STRUCTURAL COLOUR: STAR SPECIES NUMBER 5
Special Power: Invisible Hat!
The budgerigar, Melopsittacus undulates, is a long-tailed, seed-eating parrot usually nicknamed the budgie or, in American English, the parakeet. Budgies are the only species in the genus Melopsittacus. Found wild throughout the drier parts of Australia, prior to colonisation they had survived harsh inland conditions for five million years.
The origin of the budgie’s name is unclear. First recorded in 1805, budgerigars are popular pets around the world due to their small size, low cost, and ability to mimic human speech. They are the third most popular pet in the world, after the domesticated dog and cat.
In nature, wild budgies are green and yellow with black, scalloped markings on the nape, back, and wings. Budgies bred in captivity appear in a variety of colours: blues, whites, yellows, greys, and even with small crests. Juveniles and chicks are monomorphic – i.e. male and female birds appear the same. Adult birds are told apart by the colour of the cere, the fleshy skin just above the beak where the budgies nostrils are located, and by their behaviour.
The budgie also wears a special ‘hat’ that is invisible to us but not to other budgies …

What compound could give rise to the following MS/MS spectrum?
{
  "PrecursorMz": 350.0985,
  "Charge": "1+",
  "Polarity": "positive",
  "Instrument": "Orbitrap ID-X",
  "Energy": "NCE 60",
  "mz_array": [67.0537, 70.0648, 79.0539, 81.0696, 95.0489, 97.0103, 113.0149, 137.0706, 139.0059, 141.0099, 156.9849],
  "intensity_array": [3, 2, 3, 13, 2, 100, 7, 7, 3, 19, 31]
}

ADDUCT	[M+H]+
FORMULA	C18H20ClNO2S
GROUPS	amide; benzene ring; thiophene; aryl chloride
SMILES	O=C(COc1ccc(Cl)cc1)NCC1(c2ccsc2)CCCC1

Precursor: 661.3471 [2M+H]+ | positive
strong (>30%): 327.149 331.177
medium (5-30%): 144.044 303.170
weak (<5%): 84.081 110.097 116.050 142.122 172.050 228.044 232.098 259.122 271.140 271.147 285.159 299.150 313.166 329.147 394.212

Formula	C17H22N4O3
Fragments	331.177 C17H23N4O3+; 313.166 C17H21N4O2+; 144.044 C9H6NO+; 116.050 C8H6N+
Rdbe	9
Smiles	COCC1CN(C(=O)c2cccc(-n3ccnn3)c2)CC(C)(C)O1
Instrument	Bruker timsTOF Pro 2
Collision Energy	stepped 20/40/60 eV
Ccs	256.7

The plumage colours of most birds are the result of different types of pigments that are deposited into feathers while they are regrowing after moult. However, pigments alone do not produce all bird feather colours. Blues, such as those seen in hyacinthine macaws, Anodorhynchus hyacinthinus, and white, such as the snowy color of Bali mynahs, Leucopsar rothschildi, typically result from small changes in feather structure that alters their light reflective properties.
These fundamental modifications cause violet and blue light to be selectively reflected from the feather surface in the case of violet/blue feathers, while white feathers reflect all visible light. In short, violets, blues and whites are structural colors, or schemochromes. The colours reflected by the budgies ‘hat’ are beyond the spectrum visible to humans but they are quite visible to budgies!